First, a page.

Albert, called the Prince Consort, was the husband of Queen Victoria of Britain. The son of the Duke of Saxe-Coburg-Gotha, he was born on Aug.26, 1819, near Coburg, Bavaria. He married the young Victoria in 1840. As her closest advisor, Albert exercised a restraining influence on theimpulsive queen, especially in political matters. Among the political leaders of the period, Albert worked well with Sir Robert Peel but quarreled frequently with Viscount Palmerston. In the Trent Affair of 1861 the prince actually moderated the hostility of Palmerston's government toward the United States.
Albert was a patron of the arts and sciences and one of the organizers ofthe Great Exhibition of 1851. His zeal for public moralism in many waysset the tone of mid-Victorian England. Albert's death on Dec. 14, 1861, partly the result of overwork, deeply affected Victoria, who went intoseclusion for several years.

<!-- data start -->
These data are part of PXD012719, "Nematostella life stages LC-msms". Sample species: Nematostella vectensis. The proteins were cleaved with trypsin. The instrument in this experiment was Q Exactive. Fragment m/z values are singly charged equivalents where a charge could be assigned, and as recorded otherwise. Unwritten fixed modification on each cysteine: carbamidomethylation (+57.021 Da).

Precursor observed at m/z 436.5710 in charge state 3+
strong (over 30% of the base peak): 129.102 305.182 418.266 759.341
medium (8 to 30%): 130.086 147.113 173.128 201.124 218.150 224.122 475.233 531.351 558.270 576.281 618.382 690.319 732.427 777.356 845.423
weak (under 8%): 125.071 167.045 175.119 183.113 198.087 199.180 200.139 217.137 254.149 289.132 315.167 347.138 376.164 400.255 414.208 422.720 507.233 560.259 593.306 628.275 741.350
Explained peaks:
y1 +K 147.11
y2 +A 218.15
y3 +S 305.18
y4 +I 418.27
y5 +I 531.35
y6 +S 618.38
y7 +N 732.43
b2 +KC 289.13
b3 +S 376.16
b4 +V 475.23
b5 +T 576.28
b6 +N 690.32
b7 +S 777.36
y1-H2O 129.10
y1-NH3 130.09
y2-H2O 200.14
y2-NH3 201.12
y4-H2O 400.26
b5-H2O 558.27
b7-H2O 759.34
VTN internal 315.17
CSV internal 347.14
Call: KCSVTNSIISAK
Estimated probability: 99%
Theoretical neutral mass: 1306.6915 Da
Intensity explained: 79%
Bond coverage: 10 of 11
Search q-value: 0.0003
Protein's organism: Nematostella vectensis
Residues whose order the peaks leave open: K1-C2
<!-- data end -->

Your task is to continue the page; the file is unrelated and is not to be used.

Yet a more promising throne loomed in the near distance. King William IV of Great Britain and his wife, Queen Adelheid Luise, were unable to procreate any children who survived infancy. Their quickly arranged marriage during the Hannoverian wife search in the late 1810’s failed to continue the dynasty. By the time William IV inherited the throne from his brother King George IV in 1830, little Princess Victoria of Kent was the established heiress to the greatest throne of Europe. And when the King of Great Britain died childless in 1837, his eighteen year old niece ascended the throne as Queen Victoria. By the end of Victoria’s second year as monarch, she still remained single. London became the most delightful and promising destination for many young continental princes. Victoria, desperately lonely in her London palace, wanted to find a suitable consort who could keep her company and provide the country with the next generation of princes. Leopold had waited two decades for this opportunity and quickly stepped in with his valuable counsel and matrimonial expertise. Among his several nephews, there was one in particular which Leopold had in mind as Victoria’s future husband, Prince Albert of Saxe-Coburg-Gotha. Duke Ernst I and Duchess Louise had a very unhappy marriage. The heiress of Gotha had arrived at Coburg in 1817 to find a husband who was not much interested in her. Duke Ernst paid more attention to the aggrandizement of his little duchy than to the youthful girl he had married. Within two years of their wedding the couple had two princes, Ernst and Albert. Once having fulfilled her main role to secure the succession, Ernst paid very little attention to Luise. In her loneliness, the young duchess sought companionship among the courtiers of her husband’s little court. By the mid-1820’s the marriage had collapsed, the ducal couple divorced and Luise fallen in love with a young German aristocrat. Left in Coburg were the two little princes who never again saw much of their mother. Prince Ernst of Saxe-Coburg-Gotha would succeed his father on the ducal throne; Prince Albert needed to find a future. Leopold I and Queen Louise-Marie were tremendously fond of the two princes. Ernst and Albert spent long periods at their uncle’s court in Brussels. While Ernst developed into a licentious young man, Albert remained unspoiled, studious and conscientious of his future possibilities. In 1839 the brothers traveled to London to pay their respects to their royal cousin. Although initially apprehensive about Albert as a husband, Victoria quickly surrendered to his mild manner and good looks. There engagement was announced with great delight in 1839. Prince Albert of Saxe-Coburg-Gotha and Queen Victoria of Great Britain were married in London on 24 January 1840. No longer were the Coburgs considered a small, forgotten princely house from the depths of the Thuringian woods. In one decade, the Coburgs had attained the thrones of three European countries.